Several years ago when I began studying Qigong as part of my East Asian Medicine training, I was surprised when my teacher encouraged us to yawn while practicing the repetitive and meditative movements. He had noticed the embarrassment of those of us in the class who had begun to yawn repeatedly and quickly pointed out that yawning was a sign we were actually doing the exercises correctly. He heartily reassured us that yawning was a key to deep relaxation and letting go of stress and tension. This was readily accepted by the exhausted and over-worked students in the class.
All vertebrates yawn. Even fish. And yet it is only we humans who learn to suppress such a natural phenomenon, led to believe yawning publicly is a rude demonstration of our disinterest or tiredness. As it turns out, not only is routinely suppressing your yawning detrimental to your health, yawning regularly throughout the day is really good for you.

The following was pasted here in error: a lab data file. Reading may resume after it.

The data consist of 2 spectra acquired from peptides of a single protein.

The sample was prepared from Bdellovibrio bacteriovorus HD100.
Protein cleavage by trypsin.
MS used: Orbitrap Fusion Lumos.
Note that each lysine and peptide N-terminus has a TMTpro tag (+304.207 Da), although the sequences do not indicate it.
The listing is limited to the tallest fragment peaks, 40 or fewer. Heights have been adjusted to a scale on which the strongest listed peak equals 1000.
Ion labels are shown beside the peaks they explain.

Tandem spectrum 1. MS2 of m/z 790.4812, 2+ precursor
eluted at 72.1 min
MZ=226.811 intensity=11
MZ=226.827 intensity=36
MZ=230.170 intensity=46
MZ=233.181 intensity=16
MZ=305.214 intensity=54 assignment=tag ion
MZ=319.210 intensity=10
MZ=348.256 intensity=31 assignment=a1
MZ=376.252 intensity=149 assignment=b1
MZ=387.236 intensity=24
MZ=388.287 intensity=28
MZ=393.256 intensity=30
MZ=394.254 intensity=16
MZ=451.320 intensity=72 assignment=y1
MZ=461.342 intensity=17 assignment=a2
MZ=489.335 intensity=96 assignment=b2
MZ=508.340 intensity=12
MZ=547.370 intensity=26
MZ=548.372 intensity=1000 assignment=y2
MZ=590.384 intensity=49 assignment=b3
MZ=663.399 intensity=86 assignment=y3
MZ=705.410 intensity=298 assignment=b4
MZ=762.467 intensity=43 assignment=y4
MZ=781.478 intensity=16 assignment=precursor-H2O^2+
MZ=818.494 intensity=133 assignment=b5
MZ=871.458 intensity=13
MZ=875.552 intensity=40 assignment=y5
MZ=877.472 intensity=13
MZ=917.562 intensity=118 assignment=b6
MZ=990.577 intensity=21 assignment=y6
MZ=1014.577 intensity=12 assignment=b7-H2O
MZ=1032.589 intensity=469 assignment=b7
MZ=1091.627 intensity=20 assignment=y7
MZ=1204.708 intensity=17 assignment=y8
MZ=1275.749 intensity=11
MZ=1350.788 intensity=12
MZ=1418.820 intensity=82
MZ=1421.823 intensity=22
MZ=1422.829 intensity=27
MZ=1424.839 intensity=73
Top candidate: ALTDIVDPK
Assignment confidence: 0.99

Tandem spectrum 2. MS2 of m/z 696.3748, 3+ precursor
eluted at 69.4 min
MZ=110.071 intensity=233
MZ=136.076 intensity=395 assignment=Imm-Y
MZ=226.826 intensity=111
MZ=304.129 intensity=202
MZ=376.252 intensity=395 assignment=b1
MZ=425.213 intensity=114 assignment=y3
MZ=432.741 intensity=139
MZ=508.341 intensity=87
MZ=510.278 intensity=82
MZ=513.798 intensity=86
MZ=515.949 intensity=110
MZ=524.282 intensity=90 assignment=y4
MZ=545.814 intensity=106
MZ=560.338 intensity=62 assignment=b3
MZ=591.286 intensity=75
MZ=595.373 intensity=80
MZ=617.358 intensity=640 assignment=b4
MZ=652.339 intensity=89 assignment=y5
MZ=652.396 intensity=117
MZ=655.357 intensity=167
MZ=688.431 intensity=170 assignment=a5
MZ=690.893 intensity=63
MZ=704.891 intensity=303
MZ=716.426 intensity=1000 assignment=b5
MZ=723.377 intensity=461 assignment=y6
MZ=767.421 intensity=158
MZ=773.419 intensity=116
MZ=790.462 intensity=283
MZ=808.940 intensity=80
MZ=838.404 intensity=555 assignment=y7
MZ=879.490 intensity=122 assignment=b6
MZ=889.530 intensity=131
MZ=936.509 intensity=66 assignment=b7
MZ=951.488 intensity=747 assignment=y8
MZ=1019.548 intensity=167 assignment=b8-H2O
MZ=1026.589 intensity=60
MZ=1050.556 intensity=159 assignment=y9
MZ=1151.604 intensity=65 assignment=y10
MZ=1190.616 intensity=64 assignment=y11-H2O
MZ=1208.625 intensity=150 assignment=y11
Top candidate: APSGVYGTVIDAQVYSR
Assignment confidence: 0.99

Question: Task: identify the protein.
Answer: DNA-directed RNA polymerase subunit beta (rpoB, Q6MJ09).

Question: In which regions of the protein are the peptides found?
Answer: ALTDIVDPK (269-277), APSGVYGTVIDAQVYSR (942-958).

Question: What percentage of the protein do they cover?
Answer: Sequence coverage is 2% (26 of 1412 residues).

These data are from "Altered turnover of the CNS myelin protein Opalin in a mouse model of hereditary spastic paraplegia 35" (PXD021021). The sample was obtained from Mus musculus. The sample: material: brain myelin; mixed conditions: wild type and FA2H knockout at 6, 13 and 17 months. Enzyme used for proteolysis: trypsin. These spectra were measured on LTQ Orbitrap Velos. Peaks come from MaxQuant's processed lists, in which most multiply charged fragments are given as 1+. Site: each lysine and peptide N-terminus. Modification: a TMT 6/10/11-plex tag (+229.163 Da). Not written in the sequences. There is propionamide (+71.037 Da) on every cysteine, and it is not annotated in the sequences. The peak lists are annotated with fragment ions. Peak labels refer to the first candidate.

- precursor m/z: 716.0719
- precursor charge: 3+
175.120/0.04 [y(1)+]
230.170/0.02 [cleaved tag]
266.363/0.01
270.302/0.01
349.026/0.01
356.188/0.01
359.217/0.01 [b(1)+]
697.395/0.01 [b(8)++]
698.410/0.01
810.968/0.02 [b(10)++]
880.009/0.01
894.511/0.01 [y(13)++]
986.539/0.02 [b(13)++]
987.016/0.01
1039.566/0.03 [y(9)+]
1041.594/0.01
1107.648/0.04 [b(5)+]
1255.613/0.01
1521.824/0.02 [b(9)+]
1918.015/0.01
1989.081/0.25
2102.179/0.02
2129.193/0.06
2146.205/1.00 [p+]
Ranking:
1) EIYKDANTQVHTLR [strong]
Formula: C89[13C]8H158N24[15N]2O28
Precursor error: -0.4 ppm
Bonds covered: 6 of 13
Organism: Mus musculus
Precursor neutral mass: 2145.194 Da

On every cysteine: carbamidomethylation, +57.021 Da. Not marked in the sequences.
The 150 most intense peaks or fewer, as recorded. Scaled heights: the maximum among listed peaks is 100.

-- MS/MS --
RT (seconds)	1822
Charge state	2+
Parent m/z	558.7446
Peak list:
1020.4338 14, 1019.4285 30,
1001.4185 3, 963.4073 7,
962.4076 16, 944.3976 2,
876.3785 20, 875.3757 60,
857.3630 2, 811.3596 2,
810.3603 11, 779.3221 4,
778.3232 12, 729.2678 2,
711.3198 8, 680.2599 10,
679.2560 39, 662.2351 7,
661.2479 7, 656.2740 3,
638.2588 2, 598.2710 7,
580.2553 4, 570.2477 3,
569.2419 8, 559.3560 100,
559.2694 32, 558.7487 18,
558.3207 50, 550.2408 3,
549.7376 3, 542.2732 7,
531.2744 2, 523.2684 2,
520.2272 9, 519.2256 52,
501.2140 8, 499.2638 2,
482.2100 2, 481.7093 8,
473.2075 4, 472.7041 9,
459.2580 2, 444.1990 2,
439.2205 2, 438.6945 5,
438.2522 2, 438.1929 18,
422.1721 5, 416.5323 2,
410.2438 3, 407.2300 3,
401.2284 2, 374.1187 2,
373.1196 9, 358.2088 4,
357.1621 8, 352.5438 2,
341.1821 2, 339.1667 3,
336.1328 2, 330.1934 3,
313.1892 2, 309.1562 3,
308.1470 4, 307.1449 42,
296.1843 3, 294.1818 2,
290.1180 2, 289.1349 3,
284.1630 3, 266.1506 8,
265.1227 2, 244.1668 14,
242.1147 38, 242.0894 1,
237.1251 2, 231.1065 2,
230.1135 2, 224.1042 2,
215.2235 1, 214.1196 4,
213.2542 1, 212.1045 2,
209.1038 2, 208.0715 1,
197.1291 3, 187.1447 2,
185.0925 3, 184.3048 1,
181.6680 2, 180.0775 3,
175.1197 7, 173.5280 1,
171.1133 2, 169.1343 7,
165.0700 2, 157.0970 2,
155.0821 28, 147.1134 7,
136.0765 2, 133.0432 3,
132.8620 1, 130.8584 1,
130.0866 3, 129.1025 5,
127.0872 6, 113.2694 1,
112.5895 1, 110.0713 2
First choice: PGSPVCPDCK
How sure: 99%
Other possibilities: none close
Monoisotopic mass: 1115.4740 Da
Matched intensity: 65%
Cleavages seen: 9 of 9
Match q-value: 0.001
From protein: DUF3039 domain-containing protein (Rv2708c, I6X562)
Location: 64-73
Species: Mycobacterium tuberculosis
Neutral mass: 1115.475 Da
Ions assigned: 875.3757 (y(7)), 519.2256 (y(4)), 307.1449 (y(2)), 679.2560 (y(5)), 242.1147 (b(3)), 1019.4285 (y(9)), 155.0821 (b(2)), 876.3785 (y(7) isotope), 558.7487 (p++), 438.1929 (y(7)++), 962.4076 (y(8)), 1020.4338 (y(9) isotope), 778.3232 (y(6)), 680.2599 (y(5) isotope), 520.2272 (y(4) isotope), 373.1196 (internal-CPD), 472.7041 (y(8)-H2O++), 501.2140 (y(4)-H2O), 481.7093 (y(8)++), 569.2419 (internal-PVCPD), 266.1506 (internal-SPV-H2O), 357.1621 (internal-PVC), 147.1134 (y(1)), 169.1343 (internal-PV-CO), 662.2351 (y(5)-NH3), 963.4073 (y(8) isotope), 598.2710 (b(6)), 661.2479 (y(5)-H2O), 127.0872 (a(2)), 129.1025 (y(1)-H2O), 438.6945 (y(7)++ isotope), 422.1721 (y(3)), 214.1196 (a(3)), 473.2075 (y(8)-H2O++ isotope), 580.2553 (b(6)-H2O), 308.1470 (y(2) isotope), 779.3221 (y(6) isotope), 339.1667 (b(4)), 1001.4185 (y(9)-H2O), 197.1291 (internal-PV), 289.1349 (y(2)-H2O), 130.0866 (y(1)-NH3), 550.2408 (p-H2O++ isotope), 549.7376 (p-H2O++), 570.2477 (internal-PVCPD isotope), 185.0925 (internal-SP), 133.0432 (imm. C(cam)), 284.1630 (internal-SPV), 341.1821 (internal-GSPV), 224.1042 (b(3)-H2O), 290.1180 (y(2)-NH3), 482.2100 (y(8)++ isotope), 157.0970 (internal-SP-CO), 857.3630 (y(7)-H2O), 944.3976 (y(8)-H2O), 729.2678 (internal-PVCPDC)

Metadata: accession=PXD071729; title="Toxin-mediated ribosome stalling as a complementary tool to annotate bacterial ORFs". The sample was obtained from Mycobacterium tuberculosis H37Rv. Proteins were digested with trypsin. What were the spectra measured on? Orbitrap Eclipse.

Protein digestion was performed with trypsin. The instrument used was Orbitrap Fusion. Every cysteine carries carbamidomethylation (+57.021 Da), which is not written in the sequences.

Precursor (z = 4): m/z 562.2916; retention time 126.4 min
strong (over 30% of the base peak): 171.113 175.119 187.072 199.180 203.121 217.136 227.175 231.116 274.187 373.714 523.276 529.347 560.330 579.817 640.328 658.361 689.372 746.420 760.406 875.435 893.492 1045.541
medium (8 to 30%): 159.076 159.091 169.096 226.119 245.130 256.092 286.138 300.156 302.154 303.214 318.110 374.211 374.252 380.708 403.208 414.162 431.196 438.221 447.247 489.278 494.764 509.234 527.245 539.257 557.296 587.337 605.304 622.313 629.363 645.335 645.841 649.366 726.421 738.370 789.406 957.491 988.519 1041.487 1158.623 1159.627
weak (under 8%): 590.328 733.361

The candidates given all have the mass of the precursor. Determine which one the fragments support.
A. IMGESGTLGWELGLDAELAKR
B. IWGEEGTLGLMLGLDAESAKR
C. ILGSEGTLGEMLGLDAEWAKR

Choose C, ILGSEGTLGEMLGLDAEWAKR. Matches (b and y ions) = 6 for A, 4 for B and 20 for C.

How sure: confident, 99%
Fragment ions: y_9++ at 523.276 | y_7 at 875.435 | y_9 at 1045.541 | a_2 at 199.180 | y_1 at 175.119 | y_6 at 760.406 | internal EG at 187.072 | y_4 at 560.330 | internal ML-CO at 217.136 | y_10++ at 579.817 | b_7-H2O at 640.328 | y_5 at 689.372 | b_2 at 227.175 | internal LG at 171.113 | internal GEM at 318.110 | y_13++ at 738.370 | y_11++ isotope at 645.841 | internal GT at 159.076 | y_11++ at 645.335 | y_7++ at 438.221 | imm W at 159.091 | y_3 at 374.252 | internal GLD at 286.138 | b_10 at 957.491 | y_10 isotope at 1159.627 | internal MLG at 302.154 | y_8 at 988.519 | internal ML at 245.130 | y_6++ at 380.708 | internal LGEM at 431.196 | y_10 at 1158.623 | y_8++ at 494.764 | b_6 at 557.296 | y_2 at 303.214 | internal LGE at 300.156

Oscitation (yawning) and pandiculation (simultaneous yawning & stretching) have been shown to help regulate the temperature of the brain, which in turn can help reduce inflammation in the nervous system. It also releases a host of beneficial neurochemicals including oxytocin and dopamine.
Yawning plays an important role in helping us to transition from sleep to wakefulness and vice versa, and also in calming our nervous system and regaining mental clarity. It is also one of the only mechanisms that deeply stretches and relaxes the deep muscles in the face and inner ear.
So I encourage you to practice yawning. Yawn in the morning, yawn in the evening. Yawn at work when you’re feeling stressed and tired. Yawn to relax. Yawn to spread the joy of yawning. You’ll be doing those around you a favor!